InfoWorld's Innovator 2005 award. The full story and results appear in the
August 1, 2005, edition of InfoWorld and are available online at
Professor Emeritus Robert Fano receives an Honorary Degree in Telecommunication Engineering from the Politecnico di Torino. Professor Fano was born in Torino, Italy, and did most of his undergraduate work at the School of Engineering of Torino before coming to the United States in 1939.
Microsoft Research today
announced the first five recipients of its New Faculty Fellowship Awards, a
new program that honors early-career university professors who demonstrate
exceptional talent for novel research and thought leadership in their
Dr. Tom Leighton, co-founder and chief scientist of Akamai Technologies, Inc. (Nasdaq: AKAM), the leading global service provider for accelerating content and business processes online, will present testimony tomorrow before the U.S. House of Representatives Committee on Science.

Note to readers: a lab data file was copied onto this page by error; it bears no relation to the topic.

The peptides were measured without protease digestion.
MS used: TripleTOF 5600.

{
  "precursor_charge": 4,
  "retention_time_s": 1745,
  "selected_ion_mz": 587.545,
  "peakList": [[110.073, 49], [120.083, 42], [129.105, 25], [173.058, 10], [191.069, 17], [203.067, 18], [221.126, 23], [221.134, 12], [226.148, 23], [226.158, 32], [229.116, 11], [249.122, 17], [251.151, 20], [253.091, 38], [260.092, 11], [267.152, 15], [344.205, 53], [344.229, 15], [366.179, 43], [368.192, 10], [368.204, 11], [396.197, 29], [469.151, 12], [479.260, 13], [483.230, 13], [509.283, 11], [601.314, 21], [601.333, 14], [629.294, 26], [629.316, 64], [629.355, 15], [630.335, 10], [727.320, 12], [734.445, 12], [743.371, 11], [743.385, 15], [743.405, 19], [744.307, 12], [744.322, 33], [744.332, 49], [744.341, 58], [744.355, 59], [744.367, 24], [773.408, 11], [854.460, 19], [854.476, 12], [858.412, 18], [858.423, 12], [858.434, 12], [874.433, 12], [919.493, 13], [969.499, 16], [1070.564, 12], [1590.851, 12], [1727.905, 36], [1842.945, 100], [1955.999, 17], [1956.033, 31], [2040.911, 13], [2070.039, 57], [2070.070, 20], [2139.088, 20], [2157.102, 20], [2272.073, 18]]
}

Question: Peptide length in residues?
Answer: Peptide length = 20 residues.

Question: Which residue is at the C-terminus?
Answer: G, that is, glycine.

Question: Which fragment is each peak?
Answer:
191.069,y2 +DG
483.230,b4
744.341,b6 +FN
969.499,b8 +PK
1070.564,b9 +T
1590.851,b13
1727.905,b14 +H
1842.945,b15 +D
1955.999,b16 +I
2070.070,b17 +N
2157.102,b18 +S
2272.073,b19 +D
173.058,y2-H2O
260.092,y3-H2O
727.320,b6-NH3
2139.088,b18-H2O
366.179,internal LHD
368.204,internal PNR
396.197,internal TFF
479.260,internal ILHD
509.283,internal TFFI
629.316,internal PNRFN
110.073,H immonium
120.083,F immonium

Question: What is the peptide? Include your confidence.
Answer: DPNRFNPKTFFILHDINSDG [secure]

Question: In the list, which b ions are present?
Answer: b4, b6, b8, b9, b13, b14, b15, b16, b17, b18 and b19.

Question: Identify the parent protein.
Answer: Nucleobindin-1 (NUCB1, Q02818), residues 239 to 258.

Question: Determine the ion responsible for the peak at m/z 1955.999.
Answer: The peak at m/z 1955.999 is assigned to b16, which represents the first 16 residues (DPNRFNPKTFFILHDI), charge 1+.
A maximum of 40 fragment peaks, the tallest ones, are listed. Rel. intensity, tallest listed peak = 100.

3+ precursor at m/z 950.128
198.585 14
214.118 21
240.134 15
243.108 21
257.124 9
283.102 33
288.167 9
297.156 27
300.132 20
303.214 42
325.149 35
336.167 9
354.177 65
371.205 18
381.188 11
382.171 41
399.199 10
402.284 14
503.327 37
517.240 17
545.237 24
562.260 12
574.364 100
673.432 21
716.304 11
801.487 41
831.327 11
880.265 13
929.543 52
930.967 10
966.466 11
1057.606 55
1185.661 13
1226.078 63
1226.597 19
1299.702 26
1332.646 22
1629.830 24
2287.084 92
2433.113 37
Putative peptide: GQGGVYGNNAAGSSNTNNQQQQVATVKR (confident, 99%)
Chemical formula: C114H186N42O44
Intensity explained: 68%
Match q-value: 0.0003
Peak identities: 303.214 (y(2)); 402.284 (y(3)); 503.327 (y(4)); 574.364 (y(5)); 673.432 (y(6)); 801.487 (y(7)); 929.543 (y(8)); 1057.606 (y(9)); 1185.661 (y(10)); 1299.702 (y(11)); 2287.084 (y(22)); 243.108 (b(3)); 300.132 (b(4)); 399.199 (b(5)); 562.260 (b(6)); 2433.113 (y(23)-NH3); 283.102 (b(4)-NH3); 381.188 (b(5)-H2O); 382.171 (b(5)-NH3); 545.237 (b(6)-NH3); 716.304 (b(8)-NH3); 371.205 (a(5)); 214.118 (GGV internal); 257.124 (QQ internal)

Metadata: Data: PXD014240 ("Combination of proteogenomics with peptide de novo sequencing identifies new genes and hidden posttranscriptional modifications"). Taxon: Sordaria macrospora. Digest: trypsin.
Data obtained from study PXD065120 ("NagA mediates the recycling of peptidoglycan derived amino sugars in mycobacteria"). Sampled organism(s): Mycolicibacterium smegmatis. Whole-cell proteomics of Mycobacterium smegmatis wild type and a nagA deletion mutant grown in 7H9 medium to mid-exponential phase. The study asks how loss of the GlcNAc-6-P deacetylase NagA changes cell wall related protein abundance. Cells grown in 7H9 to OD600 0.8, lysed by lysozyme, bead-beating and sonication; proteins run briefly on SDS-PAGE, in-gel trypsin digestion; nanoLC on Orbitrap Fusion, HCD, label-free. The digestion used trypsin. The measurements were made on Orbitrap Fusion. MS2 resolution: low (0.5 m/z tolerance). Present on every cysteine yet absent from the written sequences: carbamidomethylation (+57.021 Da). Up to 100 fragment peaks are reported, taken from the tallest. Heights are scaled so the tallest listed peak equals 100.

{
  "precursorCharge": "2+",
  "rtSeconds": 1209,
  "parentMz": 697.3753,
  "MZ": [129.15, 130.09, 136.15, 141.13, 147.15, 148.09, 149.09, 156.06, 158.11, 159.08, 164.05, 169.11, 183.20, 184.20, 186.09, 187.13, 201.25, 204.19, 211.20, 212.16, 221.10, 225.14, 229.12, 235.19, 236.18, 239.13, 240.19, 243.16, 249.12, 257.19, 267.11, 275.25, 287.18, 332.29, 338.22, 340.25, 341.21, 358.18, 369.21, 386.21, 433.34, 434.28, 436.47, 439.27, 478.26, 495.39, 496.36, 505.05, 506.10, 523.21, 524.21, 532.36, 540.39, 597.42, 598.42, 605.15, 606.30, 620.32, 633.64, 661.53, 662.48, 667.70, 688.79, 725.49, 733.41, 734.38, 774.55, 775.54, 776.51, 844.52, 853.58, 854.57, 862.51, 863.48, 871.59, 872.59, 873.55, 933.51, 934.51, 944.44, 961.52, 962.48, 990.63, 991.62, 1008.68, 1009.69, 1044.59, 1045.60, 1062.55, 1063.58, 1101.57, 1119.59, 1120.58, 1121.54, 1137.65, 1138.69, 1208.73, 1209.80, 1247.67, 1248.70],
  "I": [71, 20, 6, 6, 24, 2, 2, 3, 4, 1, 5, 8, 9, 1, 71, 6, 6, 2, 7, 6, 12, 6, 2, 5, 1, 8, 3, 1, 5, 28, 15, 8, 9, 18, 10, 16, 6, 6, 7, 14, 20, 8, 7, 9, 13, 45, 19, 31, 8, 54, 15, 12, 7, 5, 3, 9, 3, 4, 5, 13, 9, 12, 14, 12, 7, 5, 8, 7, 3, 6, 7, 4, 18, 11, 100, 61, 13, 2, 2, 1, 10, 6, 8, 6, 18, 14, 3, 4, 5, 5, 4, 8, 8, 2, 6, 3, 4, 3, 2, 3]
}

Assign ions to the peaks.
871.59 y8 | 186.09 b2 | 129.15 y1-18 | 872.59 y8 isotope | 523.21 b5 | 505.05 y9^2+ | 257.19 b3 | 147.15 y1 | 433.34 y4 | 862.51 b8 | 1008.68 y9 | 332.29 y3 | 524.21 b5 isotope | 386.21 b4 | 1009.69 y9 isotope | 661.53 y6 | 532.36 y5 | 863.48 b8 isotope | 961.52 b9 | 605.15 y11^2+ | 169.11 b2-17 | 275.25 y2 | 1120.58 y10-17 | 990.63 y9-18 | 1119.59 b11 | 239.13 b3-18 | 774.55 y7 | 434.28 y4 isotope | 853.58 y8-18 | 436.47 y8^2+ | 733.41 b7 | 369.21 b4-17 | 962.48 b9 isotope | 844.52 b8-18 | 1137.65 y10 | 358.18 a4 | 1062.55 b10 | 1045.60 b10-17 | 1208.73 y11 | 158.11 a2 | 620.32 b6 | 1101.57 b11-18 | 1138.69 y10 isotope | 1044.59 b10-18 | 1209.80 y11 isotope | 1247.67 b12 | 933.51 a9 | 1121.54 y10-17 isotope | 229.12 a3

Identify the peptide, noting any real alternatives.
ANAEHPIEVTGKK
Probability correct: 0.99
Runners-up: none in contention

Many domains in the real world are richly structured, containing a diverse set of objects, related to each other in a variety of ways. For example, a living cell contains a rich network of interacting genes, that come together to perform key functions. A robot scan of a physical environment contains diverse objects such as people, vehicles, trees, or buildings, each of which might itself be a structured object. And a website contains a set of interlinked webpages, representing diverse kinds of entities. This talk describes a rich language based on probabilistic graphical models, which allows us to model domains such as these.